Harry ends military posts as part of 'Megxit'

The Duke of Sussex will no longer be Captain General of the Royal Marines Credit: Finnbarr Webster/PA

The Duke of Sussex fought in Afghanistan on the frontline, but is now severing his official ties to the military as talks about his future role conclude.

The move is part of a wider agreement reached at an historic meeting at the Queen's private Sandringham estate on Monday, where Prince Harry met with his grandmother, Prince Charles and Prince William for the first since the Duke and Duchess of Sussex announced they were "stepping down" as senior royals.

Harry spent 10 years in the forces, and once said how his experience in the Army would stay with him for the rest of his life.

Prince Harry sits in his position on a Spartan armoured vehicle in the Helmand province, Southern Afghanistan. Credit: John Stillwell/PA

Former First Sea Lord, Lord West expressed his regret over Harry stepping down from his military appointments.

“The whole situation is extremely sad and I think it is unfortunate, after his splendid service in the military, that he will now no longer be involved with the military in the UK,” he said.

When Harry left the Army in 2015, he vowed to always maintain his links with his fellow servicemen and women.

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In 2015 Harry said: "Luckily for me, I will continue to wear the uniform and mix with fellow servicemen and women for the rest of my life, helping where I can".

He took over from his grandfather, the Duke of Edinburgh, as Captain General of the Royal Marines in 2017 – but now is stepping down after just two years and one month in the position.

Harry on his appointment as Captain General Royal Marines, after taking over from the Duke of Edinburgh. Credit: MoD/PA

Philip, who retired at the age of 96, spent more than 64 years in the role.

Harry will also no longer be Honorary Air Force Commandant of the Royal Air Force Base Honington, and Honorary Commodore-in-Chief of the Royal Naval Commands’ Small Ships and Diving.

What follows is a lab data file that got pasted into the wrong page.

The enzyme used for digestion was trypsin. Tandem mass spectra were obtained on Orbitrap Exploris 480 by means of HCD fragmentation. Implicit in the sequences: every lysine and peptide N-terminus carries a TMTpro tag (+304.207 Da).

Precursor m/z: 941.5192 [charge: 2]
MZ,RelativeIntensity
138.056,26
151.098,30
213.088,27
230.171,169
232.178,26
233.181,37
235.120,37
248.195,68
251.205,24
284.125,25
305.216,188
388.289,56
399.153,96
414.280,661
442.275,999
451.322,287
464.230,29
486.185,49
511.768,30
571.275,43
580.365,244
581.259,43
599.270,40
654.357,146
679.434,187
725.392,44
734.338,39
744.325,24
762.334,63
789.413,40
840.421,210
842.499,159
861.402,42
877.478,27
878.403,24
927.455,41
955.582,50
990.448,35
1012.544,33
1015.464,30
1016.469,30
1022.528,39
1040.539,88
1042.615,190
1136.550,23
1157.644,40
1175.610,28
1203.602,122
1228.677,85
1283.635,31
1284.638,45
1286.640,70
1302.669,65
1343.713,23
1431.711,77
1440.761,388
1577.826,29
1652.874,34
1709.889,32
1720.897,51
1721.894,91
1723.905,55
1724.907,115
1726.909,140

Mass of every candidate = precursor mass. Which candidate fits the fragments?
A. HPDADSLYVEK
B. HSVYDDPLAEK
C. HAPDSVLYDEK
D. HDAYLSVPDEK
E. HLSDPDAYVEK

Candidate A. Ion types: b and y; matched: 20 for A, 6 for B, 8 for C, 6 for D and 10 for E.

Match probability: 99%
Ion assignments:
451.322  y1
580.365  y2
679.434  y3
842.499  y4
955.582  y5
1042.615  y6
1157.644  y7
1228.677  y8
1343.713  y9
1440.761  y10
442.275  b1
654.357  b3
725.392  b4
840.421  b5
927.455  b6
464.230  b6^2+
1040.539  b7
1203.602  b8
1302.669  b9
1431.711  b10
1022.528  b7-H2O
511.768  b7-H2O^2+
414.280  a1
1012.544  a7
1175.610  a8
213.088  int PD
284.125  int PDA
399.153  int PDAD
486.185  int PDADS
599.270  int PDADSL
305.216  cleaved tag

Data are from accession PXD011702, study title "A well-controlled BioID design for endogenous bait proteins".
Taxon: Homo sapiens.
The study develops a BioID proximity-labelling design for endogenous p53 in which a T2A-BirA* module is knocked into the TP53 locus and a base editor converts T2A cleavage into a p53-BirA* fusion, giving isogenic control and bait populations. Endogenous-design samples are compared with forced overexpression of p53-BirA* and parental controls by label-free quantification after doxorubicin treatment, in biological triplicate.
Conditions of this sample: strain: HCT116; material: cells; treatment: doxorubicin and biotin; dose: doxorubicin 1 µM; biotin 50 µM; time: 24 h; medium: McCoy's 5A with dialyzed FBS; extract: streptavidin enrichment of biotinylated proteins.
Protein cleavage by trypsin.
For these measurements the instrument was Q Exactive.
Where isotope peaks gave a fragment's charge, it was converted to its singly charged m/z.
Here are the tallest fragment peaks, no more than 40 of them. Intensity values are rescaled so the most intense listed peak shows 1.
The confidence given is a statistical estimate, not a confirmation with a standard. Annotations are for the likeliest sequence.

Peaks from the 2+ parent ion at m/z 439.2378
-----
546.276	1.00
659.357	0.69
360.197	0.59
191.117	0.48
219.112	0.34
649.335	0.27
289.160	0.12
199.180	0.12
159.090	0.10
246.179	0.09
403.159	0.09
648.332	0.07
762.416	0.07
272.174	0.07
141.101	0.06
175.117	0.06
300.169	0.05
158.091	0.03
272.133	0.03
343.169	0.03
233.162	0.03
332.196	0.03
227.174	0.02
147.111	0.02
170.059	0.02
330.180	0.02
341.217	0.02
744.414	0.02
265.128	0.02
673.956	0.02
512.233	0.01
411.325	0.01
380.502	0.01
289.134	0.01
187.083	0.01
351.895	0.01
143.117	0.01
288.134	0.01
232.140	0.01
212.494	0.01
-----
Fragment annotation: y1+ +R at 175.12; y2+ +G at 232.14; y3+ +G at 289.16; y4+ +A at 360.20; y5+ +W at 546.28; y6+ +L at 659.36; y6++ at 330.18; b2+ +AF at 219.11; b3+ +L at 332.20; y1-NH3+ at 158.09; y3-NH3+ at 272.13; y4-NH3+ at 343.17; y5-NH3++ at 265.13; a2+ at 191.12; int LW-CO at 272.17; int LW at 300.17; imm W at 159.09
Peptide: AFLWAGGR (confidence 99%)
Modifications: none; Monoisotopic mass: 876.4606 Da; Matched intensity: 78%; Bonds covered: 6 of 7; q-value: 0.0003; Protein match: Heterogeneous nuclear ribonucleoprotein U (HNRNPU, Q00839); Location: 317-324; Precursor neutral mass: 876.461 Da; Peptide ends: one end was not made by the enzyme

Harry, in his role as Commodore-In-Chief, Small Ships and Diving, presents medals at Portsmouth Naval Base, Hampshire in 2011. Credit: Stefan Rousseau/PA

The Queen is head of the Armed Forces, and military appointments form part of official duties, meaning Harry could not continue them as he walks away from royal life.

He is continuing his work with the Invictus Games, the competition he set up for sick, injured and wounded servicemen and women.

Harry had always dreamed of a life in the Army – and his honorary military appointments will have been important to him.

As a child, his bedroom was filled with pictures of tanks and helicopters and in 1993, as an eight-year-old, he was clearly in his element when dressed up in a miniature combat suit and helmet to ride in a tank on a visit to Germany.

Harry rides in a light tank during a visit to the barracks of the Light Dragoons in Hannover, Germany. Credit: Martin Keene/PA

He joined the Royal Military Academy Sandhurst in 2005, and trained as an Army officer, then joined the Blues and Royals and went on to train to become a Troop Leader of an armoured reconnaissance unit.

A planned tour to Iraq was scrapped after it was found he was to be a target for insurgents, but two tours to Afghanistan followed including one as an Apache helicopter pilot.

It was the Army which offered Harry his first taste of life away from being a royal.

Harry in military dress with the Duke of Cambridge at a Remembrance Sunday Service at the Cenotaph. Credit: Dominic Lipinski/PA

He admitted after serving in Afghanistan for a second time in 2012 that he was more comfortable being Captain Wales than Prince Harry.

“I’ve always been like that. My father’s always trying to remind me about who I am and stuff like that,” he said. “But it’s very easy to forget about who I am when I am in the Army.”